How does weight relief affect the Les Paul Modern?
There’s no right or wrong answer when it comes to questioning how weight-relief might affect a guitar’s tone. Yes, it is missing a big chunk of wood, but this newly created space allows it to produce natural resonance like a semi-hollow instrument. Also, keeping the surface wood untouched without letting the sound escape (like on an f-hole) will arguably improve the sustain without sacrificing warm tones.
The pickups are still mounted on a central wooden block, so you’re still getting plenty of resonance from the guitar itself, you just won’t have to worry about back problems when playing for a couple of hours on end! The Gibson Modern incorporates weight relief into their current models and we can only suspect that after years of iterations and experimentation, this is the one they’ve chosen based on strong results.
Here’s a diagram of the different types of weight relief Gibson use for their guitars:
DIP, Split & Tap
The humble Les Paul has been taken to new heights thanks to new switching options and extended control. Did you know that the Les Paul Modern has 5 internal DIP switches that’ll completely modify your tone depending on how they’re used? These are easy to access by simply taking off the back cover plate.
The volume and tone knobs are powerful tools, as each one will change how a pickup responds. These may seem like the simpler options to understand however, even the coil-tap on the neck and bridge pickup can be changed to a coil split instead!
The difference between Coil Tap and Coil Split
Coil Tap: The pickup coils are accessed through a filter which effectively accents a particular frequency for a ‘tuned tap’. The result is a fatter, P90 style sound with balanced output and lower noise and hum than a true single coil pickup.
Coil Split: Isolates one coil in the humbucker pair and changes the humbucker into a single coil. The result is a brighter sounding single coil pickup with lower output than a humbucker.
Below is an image of the 5 DIP switches inside a Les Paul Modern:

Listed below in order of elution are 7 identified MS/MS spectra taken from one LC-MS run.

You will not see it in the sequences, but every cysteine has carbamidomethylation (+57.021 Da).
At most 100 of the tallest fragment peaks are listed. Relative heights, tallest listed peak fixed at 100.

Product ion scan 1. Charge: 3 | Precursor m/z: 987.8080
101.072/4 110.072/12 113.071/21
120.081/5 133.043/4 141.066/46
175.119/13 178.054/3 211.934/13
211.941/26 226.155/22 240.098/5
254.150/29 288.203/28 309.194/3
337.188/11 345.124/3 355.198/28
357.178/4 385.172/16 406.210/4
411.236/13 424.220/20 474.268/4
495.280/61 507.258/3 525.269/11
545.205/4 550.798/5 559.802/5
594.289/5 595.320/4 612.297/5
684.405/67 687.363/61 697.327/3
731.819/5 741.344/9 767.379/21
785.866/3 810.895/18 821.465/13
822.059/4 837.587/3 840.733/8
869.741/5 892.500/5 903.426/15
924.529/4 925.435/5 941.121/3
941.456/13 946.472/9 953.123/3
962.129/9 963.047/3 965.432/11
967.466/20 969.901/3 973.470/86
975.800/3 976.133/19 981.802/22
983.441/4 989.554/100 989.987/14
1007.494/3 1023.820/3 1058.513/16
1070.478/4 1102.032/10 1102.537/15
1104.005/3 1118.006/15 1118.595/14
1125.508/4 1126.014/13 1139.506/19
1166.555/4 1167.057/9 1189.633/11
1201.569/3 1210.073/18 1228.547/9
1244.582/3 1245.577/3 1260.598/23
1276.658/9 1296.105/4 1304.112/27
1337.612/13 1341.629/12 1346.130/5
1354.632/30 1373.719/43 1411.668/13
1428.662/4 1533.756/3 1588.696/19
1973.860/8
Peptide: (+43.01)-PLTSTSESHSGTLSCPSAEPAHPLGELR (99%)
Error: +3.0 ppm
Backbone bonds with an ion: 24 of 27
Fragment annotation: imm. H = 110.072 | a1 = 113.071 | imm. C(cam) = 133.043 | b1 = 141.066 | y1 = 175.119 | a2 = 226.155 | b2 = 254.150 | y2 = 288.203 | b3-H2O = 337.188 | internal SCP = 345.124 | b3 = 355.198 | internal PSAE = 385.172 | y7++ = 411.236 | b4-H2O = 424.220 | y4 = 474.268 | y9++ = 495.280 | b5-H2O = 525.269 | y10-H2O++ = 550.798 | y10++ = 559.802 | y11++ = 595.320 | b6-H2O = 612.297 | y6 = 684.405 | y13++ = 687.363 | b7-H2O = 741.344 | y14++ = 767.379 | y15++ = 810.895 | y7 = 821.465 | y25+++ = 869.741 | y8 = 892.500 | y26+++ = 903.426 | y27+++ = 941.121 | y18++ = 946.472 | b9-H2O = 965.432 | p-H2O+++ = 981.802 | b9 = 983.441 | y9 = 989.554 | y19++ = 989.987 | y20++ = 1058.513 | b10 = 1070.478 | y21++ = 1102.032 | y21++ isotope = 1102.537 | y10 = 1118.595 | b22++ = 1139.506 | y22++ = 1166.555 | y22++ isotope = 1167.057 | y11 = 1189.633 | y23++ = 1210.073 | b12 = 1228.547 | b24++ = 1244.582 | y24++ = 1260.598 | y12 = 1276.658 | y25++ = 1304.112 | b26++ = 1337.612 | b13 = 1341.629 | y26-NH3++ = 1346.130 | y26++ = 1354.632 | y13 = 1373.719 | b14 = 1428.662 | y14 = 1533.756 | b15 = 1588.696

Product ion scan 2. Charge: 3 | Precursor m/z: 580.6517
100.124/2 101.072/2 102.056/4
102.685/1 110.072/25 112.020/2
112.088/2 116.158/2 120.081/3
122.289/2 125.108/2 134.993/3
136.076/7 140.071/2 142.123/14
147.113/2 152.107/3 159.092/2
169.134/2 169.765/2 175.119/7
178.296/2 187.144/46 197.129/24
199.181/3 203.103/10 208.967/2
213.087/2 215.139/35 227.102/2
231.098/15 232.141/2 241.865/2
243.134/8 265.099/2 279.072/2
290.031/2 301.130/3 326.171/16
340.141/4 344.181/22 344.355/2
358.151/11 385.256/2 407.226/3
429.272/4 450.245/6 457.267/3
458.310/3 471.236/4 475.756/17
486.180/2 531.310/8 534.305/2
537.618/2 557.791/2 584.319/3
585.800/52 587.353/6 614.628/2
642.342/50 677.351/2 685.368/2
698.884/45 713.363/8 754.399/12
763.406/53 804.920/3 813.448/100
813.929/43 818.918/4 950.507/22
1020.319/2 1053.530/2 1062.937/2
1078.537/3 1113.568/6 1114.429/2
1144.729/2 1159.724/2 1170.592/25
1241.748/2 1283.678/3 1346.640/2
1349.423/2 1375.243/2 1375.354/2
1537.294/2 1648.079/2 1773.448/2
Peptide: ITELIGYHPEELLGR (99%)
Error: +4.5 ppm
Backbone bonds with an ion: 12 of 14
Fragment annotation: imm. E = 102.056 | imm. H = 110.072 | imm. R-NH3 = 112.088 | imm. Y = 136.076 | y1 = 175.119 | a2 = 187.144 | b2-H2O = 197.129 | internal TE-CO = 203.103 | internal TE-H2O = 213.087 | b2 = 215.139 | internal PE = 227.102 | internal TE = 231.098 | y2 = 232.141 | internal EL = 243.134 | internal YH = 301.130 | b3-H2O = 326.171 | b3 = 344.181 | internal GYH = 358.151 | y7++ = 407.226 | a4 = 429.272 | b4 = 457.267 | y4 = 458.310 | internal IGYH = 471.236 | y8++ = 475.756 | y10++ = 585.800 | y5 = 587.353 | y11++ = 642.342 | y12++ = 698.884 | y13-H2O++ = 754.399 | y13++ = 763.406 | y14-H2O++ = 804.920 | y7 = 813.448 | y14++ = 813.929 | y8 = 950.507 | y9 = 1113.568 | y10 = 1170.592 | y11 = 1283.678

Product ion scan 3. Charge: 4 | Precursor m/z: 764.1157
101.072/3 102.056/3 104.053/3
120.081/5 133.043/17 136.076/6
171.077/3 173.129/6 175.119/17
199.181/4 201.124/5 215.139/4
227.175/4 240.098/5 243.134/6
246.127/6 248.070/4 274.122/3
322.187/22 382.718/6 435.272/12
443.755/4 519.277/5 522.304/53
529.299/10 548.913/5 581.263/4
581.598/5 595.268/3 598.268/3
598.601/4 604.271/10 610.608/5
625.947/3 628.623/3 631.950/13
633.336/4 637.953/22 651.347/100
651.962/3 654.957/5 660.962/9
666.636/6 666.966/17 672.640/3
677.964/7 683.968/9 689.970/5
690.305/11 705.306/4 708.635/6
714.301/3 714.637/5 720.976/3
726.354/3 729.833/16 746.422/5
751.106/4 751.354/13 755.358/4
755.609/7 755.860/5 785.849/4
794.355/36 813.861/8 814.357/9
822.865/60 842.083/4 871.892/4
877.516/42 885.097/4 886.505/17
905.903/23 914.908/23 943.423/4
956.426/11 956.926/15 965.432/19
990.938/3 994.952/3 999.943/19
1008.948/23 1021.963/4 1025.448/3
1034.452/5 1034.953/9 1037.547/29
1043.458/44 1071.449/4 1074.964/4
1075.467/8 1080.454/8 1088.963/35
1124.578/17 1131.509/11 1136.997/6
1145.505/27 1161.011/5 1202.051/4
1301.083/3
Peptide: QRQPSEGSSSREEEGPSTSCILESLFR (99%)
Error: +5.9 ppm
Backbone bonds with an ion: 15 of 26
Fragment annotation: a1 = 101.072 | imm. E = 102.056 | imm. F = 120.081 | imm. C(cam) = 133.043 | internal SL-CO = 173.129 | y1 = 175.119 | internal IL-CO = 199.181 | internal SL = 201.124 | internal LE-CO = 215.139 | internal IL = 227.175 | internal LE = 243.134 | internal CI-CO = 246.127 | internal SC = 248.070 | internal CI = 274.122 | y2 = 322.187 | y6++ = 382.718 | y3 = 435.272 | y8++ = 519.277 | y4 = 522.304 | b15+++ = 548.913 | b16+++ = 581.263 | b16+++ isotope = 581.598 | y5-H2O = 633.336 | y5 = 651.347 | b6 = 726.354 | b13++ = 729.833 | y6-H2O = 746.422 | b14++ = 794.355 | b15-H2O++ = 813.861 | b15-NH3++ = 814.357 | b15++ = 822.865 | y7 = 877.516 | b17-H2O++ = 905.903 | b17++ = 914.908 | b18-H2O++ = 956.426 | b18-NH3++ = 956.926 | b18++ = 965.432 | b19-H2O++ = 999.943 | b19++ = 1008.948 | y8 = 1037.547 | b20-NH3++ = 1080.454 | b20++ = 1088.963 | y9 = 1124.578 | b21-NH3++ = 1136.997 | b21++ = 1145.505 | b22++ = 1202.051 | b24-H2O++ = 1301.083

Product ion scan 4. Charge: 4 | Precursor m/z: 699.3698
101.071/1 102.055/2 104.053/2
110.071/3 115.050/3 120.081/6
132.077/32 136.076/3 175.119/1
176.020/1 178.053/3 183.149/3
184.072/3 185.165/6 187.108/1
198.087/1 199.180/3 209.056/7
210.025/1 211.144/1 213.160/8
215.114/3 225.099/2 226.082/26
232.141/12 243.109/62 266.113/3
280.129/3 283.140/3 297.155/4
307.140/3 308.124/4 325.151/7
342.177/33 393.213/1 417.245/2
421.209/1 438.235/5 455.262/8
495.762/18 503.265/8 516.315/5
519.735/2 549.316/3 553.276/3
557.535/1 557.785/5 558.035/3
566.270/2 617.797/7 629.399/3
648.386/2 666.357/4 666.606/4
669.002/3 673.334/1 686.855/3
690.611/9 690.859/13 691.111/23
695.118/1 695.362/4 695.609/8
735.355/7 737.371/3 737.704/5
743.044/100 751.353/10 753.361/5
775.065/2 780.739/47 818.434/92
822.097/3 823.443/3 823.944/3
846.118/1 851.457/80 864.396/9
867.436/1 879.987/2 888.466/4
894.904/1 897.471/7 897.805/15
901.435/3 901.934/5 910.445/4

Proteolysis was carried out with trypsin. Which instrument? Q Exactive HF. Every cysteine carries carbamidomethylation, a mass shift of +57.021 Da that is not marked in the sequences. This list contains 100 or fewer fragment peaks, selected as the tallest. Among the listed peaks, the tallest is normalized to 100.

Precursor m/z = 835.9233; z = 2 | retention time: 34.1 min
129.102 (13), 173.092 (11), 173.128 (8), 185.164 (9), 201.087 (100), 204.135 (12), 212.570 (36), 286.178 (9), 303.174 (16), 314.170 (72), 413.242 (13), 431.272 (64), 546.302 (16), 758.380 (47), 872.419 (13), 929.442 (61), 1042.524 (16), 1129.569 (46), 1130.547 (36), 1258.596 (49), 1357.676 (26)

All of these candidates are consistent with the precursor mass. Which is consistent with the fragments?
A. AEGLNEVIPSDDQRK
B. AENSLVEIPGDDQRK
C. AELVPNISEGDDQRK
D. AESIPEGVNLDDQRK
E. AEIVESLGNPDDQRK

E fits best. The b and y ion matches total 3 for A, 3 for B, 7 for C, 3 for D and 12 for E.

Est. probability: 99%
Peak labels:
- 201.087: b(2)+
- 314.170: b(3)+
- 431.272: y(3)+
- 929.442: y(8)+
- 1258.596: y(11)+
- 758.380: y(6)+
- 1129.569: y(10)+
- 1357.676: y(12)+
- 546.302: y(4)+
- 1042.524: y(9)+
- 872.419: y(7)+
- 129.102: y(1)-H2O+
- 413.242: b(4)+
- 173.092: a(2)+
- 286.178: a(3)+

The Tone Knobs
Both of the tone knobs have switching options that can be accessed by ‘tapping’ them in a similar way to the volume controls.
Tapping the neck tone control: This will put the pickups out of phase in the middle position giving you that highly sought-after ‘Peter Green’ Les Paul sound.
Tapping the bridge tone control will act as a blowout switch which sends the signal to the jack and bypasses all of the internal guts for a pure, raw tone!
What do the 5 internal DIP switches do?
This is where it does get confusing and the combinations you could choose from are outrageously deep. As long as you know what each DIP switch does, then you can make up your own mind as to what you want your Les Paul Modern to be able to do.
DIP 1 controls your neck pickup.
- DIP 1 off = neck pickup coil tap.
- DIP 1 on = neck pickup coil split.
DIP 2 controls your bridge pickup.
- DIP 2 off = bridge pickup coil tap.
- DIP 2 on = bridge pickup coil split.
DIP 3 is a Neck Volume High Pass Filter. As the volume is turned down on most guitars, the high frequencies are reduced and you end up with a muddy, dark tone. This high pass filter will counter that and allow you to keep the crispness of your tone as you reduce volume with the neck volume pot.
- DIP 3 on = out of circuit.
- DIP 3 off = in circuit
DIP 4 is a Bridge Volume High Pass Filter. This is the same principle as DIP 3 except it’s applied to your bridge pickup instead.
- DIP 4 on = out of circuit.
- DIP 4 off = in circuit
DIP 5 is a Transient Suppression switch. Or in other words, a compressor built into your guitar! This will block harsh transients or tones (like pick attack or noise) from destroying your guitar sound! This is especially good when used with any sort of digital equipment (like recording into a DAW like Pro Tools or Logic) because you’ll ensure that you don’t cause a spike and ruin a recording take.
It’s also worth noting that the compression is really transparent so you won’t have to worry about colouring your sound.
- DIP 5 on = out of circuit.
- DIP 5 off = in circuit
There’s no denying that options are there that make this an incredibly versatile instrument. The key is to know what you want to get out of it and then adjusting those DIP switches to get those tones!
You could have a Les Paul that has fat P90 tones in the neck with outrageous overblown bridge humbucking tones that never lose any top-end OR a Les Paul that is both balanced and simple.
Whether you’re into recording or playing live, there’s a case for the LP Modern being the most versatile Gibson around. Can you think of any others that might take that crown instead?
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